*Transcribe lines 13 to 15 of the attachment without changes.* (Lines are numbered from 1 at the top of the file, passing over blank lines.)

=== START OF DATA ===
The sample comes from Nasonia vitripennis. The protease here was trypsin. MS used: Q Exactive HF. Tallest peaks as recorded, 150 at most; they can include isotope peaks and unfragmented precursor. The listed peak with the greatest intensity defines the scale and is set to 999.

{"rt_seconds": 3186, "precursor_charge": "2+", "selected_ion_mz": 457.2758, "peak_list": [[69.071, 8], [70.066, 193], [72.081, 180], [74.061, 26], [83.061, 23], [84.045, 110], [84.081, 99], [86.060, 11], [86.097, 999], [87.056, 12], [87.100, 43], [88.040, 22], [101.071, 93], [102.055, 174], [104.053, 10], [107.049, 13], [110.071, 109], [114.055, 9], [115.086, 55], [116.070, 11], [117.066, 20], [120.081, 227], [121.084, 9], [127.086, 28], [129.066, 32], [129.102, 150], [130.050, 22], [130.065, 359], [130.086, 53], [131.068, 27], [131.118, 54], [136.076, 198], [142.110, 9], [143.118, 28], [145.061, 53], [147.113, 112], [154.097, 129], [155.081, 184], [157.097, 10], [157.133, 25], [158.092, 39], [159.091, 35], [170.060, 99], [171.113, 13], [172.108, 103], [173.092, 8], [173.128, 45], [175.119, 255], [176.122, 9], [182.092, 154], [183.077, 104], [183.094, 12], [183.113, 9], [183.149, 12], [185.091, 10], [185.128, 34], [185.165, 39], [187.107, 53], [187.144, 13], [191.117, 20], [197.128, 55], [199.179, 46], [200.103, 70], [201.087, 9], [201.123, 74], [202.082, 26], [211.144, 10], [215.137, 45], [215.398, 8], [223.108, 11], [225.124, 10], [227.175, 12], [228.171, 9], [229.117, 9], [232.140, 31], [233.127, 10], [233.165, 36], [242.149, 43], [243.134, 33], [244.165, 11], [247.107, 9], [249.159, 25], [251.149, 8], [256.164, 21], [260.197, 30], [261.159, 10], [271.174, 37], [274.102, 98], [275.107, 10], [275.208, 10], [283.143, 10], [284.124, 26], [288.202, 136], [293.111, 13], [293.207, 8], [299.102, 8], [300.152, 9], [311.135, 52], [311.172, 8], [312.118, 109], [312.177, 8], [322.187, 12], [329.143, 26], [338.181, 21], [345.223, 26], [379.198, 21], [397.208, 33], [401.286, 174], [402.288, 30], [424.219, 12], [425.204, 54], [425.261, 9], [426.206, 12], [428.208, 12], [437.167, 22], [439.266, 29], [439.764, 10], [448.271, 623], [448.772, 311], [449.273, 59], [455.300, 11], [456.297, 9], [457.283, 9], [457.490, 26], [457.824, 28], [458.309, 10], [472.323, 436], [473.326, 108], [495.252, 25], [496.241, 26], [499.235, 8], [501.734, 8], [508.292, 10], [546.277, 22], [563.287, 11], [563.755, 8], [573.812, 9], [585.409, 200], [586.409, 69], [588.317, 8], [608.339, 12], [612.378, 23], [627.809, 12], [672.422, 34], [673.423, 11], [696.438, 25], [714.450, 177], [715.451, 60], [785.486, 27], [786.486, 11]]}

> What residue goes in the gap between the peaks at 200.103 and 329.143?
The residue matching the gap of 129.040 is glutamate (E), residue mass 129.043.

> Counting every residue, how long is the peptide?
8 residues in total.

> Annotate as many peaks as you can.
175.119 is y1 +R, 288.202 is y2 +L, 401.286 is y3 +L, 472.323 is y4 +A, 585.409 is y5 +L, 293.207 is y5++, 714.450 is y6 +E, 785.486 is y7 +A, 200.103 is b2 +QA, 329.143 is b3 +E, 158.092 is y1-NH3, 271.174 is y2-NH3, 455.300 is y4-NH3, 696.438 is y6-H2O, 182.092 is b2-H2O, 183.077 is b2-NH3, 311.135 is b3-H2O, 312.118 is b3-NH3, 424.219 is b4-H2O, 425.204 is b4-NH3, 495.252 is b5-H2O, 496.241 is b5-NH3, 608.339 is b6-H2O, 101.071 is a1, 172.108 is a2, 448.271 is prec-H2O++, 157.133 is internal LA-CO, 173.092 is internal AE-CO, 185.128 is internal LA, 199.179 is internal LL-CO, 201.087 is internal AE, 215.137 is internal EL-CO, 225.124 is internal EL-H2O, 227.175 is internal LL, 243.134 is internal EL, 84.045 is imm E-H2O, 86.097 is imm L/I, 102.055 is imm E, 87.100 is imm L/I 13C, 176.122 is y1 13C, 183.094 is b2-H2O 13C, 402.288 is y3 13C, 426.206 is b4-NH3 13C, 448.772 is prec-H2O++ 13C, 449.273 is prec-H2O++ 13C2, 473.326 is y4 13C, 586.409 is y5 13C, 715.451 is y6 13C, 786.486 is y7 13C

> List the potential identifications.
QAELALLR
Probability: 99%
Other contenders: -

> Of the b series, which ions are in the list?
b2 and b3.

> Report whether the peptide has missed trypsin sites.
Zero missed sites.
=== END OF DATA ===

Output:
> Of the b series, which ions are in the list?
b2 and b3.

> Report whether the peptide has missed trypsin sites.